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Biological weapon

Feng Zhang, Bo Yang, Kailiang Zhang, Mei-Ling Hou, Xue-Chun Lu, Yu-Xin Li
Amifostine (AMF), 2-(3-Aminopropyl) aminoethyl phosphorothioate is a broad-spectrum cytoprotective agent used to treat nuclear radiation and chemical weapon injuries. Recently, amifostine has been shown to have a profound biological influence on tumor cells. In order to examine the effects and mechanisms underlying the effects of amifostine on human acute megakaryocytic leukemia, we evaluated the efficacy of amifostine against Dami cells and observed a cell cycle arrest in G2 /M phase. Amifostine treatment also induced cell apoptosis of Dami cells which corresponds to formal studies...
October 19, 2016: Chemical Biology & Drug Design
Paul M Arnaboldi, Mariya Sambir, Christina D'Arco, Lauren A Peters, Jos F M L Seegers, Lloyd Mayer, Alison A McCormick, Raymond J Dattwyler
Yersinia pestis, one of history's deadliest pathogens, has killed millions over the course of human history. It has attributes that make it an ideal choice to produce mass casualties and is a prime candidate for use as a biological weapon. When aerosolized, Y. pestis causes pneumonic plague, a pneumonia that is 100% lethal if not promptly treated with effective antibiotics. Currently, there is no FDA approved plague vaccine. The current lead vaccine candidate, a parenterally administered protein subunit vaccine comprised of the Y...
October 13, 2016: Vaccine
Amanpreet Singh, Pushap Raj, Narinder Singh
The unregulated use of chemical weapons has aroused researchers to develop sensors for chemical warfare agents (CWA) and likewise to abolish their harmful effects, the degradation through catalysis has great advantage. Chemically, the CWAs are versatile; however, mostly they contain organophosphates that act on inhibition of acetyl cholinesterase. In this work, we have designed and synthesized some novel benzimidazolium based fluorescent cations and their fluorescent aggregates were fabricated using anionic surfactants (SDS and SDBS) in aqueous medium...
October 12, 2016: ACS Applied Materials & Interfaces
Muriel Primon-Barros, Alexandre José Macedo
Microbial infections affect people worldwide, causing diseases with significant impact on public health, indicating the need for research and development of new antimicrobial agents. Animal venoms represent a vast and largely unexploited source of biologically active molecules with attractive candidates for the development of novel therapeutics. Venoms consist of complex mixtures of molecules, including antimicrobial peptides (AMPs). Since the discovery of AMPs, they have been studied as promising new antimicrobial drugs...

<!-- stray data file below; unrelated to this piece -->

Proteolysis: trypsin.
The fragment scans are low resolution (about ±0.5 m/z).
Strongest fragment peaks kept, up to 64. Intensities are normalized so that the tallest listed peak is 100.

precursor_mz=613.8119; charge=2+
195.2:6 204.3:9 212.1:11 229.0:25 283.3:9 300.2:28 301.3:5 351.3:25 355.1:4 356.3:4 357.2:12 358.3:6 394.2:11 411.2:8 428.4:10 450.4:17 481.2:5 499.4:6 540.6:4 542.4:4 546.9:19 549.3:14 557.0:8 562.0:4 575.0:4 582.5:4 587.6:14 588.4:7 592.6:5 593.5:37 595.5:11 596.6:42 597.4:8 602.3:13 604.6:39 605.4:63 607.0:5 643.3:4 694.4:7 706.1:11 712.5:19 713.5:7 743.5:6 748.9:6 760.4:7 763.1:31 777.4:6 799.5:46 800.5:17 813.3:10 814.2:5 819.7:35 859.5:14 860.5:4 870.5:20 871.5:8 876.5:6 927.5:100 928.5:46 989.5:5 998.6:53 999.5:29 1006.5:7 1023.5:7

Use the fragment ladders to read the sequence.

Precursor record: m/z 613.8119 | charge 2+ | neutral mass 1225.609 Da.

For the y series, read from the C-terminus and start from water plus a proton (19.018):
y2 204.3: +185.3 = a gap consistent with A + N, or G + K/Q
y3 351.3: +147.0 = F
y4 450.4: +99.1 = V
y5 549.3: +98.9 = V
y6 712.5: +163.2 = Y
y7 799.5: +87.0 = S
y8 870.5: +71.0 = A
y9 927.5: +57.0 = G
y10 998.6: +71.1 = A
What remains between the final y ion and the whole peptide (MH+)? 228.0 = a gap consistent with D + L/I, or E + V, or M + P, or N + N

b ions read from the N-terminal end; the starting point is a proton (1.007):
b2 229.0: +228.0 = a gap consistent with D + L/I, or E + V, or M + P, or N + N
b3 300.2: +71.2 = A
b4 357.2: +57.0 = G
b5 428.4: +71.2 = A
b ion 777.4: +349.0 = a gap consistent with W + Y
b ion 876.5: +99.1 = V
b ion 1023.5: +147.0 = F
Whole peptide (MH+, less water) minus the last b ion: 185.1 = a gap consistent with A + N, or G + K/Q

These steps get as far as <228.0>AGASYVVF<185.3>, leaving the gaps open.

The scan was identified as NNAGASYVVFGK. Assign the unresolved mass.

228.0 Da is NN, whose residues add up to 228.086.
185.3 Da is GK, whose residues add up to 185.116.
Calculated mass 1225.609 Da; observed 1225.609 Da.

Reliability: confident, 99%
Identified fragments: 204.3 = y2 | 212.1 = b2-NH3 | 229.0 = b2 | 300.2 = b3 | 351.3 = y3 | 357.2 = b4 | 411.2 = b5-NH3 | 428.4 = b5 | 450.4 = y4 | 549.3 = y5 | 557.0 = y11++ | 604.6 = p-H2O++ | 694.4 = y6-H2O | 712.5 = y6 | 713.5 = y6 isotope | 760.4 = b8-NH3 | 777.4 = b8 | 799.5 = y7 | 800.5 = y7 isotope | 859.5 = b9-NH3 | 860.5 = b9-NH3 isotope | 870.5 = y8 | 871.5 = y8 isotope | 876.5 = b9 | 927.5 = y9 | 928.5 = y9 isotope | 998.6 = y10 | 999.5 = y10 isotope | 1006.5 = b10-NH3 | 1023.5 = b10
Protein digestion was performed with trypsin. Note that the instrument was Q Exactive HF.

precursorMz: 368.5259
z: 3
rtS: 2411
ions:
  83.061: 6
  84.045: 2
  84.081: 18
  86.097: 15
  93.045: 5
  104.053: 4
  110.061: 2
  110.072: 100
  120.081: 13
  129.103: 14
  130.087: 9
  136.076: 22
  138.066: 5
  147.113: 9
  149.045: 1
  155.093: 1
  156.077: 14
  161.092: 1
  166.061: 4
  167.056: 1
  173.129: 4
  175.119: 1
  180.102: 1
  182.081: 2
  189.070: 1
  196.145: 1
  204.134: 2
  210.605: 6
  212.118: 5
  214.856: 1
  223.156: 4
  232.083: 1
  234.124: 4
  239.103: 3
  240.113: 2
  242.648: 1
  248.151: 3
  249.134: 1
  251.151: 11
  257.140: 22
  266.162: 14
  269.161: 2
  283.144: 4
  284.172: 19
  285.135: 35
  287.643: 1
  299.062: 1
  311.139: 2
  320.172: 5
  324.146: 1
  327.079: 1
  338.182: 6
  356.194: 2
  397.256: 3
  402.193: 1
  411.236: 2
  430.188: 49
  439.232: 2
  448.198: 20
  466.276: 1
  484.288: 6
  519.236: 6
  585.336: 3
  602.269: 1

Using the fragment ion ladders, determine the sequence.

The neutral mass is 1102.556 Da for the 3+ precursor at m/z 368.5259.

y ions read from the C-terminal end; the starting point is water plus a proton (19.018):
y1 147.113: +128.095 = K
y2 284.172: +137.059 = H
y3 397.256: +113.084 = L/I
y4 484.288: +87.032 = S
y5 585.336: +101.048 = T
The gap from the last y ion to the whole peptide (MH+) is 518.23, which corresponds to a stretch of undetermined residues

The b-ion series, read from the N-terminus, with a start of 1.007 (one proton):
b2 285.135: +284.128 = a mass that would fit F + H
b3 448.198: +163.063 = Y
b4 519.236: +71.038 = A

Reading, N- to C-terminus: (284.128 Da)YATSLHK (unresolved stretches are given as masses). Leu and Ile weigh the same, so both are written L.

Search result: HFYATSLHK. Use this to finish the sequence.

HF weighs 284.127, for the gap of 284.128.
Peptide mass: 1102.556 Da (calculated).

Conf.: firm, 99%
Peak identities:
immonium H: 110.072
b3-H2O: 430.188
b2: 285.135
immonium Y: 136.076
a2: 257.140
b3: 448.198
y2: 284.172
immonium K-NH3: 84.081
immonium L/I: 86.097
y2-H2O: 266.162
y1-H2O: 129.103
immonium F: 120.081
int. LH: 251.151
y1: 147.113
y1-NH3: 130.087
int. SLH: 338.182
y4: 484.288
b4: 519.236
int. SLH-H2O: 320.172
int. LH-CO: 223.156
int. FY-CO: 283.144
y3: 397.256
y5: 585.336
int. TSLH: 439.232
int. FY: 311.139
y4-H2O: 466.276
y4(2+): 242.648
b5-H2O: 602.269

September 30, 2016: Current Topics in Medicinal Chemistry
Shahryar Khoshtinat Nikkhoi, Fatemeh Rahbarizadeh, Davoud Ahmadvand
Variable heavy chain of HcAb (VHH), the smallest intact antibody fragment, possesses sub-nanomolar affinity to antigens. In spite of conventional antibodies, these fragments recognize concave and linear epitopes. VHHs are one the best weapon for targeted drug delivery in nanomedicine and biopharmaceutics. HER2 is overexpressed in 20-25% of breast and ovarian cancers. For many reasons, HER2 is a prominent target for drug delivery to breast tumor. In this study, we designed a robust prokaryotic expression system to express functional VHHs against HER2 receptor...
January 2017: Protein Expression and Purification
Jason W Sahl, Talima Pearson, Richard Okinaka, James M Schupp, John D Gillece, Hannah Heaton, Dawn Birdsell, Crystal Hepp, Viacheslav Fofanov, Ramón Noseda, Antonio Fasanella, Alex Hoffmaster, David M Wagner, Paul Keim
: Anthrax is a zoonotic disease that occurs naturally in wild and domestic animals but has been used by both state-sponsored programs and terrorists as a biological weapon. A Soviet industrial production facility in Sverdlovsk, USSR, proved deficient in 1979 when a plume of spores was accidentally released and resulted in one of the largest known human anthrax outbreaks. In order to understand this outbreak and others, we generated a Bacillus anthracis population genetic database based upon whole-genome analysis to identify all single-nucleotide polymorphisms (SNPs) across a reference genome...
2016: MBio
J M Ageitos, A Sánchez-Pérez, P Calo-Mata, T G Villa
Antimicrobial peptides (AMPs) are short peptidic molecules produced by most living creatures. They help unicellular organisms to successfully compete for nutrients with other organisms sharing their biological niche, while AMPs form part of the immune system of multicellular creatures. Thus, these molecules represent biological weapons that have evolved over millions of years as a result of an escalating arms race for survival among living organisms. All AMPs share common features, such as a small size, with cationic and hydrophobic sequences within a linear or cyclic structure...